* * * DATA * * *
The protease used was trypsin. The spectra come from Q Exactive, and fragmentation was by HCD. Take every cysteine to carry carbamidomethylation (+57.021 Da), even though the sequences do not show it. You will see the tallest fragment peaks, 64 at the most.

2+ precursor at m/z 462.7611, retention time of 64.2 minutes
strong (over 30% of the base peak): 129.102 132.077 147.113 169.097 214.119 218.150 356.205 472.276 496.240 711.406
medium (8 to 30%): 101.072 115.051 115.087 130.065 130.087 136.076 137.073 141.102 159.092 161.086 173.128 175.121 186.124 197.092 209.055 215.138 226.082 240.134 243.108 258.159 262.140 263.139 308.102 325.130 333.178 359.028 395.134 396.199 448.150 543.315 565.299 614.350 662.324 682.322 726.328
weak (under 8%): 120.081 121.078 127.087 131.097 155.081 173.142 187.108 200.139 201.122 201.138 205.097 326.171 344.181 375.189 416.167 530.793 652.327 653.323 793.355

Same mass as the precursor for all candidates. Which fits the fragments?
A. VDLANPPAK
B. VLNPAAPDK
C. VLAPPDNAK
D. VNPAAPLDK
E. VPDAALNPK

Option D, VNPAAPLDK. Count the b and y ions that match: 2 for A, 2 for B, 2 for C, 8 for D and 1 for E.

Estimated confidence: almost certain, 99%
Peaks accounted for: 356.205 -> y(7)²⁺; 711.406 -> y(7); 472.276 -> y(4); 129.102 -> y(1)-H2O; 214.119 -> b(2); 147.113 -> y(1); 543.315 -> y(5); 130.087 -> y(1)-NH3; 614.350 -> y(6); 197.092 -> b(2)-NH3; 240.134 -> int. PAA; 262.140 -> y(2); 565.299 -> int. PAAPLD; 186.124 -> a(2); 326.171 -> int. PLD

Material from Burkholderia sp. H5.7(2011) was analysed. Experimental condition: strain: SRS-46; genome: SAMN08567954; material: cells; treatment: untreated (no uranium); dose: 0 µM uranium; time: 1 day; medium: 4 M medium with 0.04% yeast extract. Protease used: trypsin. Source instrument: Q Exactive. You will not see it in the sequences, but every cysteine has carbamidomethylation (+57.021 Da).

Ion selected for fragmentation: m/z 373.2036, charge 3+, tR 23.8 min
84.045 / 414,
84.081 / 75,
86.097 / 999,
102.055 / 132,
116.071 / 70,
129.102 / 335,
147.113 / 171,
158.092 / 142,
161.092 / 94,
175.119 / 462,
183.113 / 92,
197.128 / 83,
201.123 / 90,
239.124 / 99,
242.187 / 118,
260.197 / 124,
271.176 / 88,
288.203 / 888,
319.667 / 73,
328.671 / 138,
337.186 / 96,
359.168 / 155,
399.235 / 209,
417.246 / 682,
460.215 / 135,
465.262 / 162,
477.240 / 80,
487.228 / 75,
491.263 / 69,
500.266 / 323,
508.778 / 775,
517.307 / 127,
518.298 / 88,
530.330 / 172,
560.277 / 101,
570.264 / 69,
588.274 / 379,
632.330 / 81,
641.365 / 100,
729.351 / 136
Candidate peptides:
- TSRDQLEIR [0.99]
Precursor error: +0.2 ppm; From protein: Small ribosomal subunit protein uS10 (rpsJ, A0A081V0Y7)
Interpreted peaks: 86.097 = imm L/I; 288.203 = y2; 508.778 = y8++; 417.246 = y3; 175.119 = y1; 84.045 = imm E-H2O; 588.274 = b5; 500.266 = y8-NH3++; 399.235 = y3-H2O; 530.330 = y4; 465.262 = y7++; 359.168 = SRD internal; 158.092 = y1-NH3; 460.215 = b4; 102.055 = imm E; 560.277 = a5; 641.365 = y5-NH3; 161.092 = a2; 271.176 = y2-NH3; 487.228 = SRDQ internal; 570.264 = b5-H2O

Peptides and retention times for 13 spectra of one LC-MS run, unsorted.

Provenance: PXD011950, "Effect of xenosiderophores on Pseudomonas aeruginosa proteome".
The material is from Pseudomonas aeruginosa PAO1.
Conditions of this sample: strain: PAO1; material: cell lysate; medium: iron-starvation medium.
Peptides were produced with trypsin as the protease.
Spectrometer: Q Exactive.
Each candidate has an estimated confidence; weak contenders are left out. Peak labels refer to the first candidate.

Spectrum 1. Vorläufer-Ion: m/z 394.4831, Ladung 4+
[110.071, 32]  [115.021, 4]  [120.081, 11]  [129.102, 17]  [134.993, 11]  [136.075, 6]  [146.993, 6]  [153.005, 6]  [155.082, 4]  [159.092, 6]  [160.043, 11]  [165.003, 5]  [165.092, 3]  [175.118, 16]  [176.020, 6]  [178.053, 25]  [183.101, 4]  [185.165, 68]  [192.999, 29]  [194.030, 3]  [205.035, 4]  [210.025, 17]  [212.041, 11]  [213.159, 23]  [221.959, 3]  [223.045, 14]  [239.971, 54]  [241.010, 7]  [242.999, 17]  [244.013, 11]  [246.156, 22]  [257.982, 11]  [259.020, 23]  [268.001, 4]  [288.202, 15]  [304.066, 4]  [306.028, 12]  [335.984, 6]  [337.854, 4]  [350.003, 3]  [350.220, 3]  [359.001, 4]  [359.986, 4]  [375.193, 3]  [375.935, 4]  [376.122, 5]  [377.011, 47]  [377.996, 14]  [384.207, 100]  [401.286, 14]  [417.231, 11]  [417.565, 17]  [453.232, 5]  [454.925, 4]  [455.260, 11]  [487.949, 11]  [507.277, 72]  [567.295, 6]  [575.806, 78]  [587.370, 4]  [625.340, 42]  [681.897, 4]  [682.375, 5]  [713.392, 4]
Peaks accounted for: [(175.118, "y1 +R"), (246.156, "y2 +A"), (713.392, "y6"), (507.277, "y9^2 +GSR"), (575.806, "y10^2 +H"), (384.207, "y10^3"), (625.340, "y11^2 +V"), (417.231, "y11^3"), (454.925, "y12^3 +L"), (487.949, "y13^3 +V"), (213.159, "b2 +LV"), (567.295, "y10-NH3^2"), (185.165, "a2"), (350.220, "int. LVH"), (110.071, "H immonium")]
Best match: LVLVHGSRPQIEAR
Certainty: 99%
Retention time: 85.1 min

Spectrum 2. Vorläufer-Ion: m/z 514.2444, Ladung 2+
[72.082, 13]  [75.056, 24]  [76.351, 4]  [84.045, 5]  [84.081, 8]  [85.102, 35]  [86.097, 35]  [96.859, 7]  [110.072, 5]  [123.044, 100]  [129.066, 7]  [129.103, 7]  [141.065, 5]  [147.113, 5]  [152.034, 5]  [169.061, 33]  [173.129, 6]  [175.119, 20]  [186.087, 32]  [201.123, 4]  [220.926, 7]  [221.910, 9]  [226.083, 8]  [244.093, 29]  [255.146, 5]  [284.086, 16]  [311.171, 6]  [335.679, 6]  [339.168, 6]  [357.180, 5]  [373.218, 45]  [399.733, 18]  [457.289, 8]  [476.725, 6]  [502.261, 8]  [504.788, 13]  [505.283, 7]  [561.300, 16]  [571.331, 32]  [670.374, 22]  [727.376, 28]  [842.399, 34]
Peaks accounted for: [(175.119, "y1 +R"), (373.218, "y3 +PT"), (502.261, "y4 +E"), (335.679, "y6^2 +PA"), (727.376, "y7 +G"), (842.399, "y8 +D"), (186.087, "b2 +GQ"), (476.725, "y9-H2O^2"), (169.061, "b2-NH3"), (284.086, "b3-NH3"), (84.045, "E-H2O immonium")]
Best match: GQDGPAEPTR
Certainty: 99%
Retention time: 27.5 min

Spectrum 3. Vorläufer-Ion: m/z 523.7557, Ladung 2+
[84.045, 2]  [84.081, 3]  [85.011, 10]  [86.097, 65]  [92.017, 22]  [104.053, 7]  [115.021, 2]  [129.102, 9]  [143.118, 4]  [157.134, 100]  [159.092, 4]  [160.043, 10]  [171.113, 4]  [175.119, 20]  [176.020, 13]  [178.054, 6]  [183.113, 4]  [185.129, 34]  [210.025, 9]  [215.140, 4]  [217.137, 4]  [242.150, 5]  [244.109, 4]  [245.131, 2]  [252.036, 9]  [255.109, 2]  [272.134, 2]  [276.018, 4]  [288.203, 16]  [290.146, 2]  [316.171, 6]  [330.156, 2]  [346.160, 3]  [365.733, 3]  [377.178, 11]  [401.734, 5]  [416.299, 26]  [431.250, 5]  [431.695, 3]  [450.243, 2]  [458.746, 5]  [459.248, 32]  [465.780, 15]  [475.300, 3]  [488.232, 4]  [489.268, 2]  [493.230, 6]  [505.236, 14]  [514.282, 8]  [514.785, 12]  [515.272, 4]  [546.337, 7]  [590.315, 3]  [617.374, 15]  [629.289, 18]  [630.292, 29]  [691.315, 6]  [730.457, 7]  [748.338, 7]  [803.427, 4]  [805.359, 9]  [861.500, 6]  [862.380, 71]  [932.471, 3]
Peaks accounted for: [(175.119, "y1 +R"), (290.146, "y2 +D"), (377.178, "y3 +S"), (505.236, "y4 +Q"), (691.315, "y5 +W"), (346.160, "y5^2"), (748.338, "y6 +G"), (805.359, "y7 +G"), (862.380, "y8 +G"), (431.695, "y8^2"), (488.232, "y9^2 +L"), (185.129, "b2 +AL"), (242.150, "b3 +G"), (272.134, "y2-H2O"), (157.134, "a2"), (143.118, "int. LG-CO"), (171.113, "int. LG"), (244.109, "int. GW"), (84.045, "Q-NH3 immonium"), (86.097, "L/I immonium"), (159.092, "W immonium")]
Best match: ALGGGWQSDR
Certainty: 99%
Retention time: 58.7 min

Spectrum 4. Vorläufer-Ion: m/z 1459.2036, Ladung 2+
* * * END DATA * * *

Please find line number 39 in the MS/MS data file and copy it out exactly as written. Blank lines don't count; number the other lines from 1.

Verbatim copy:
399.235 / 209,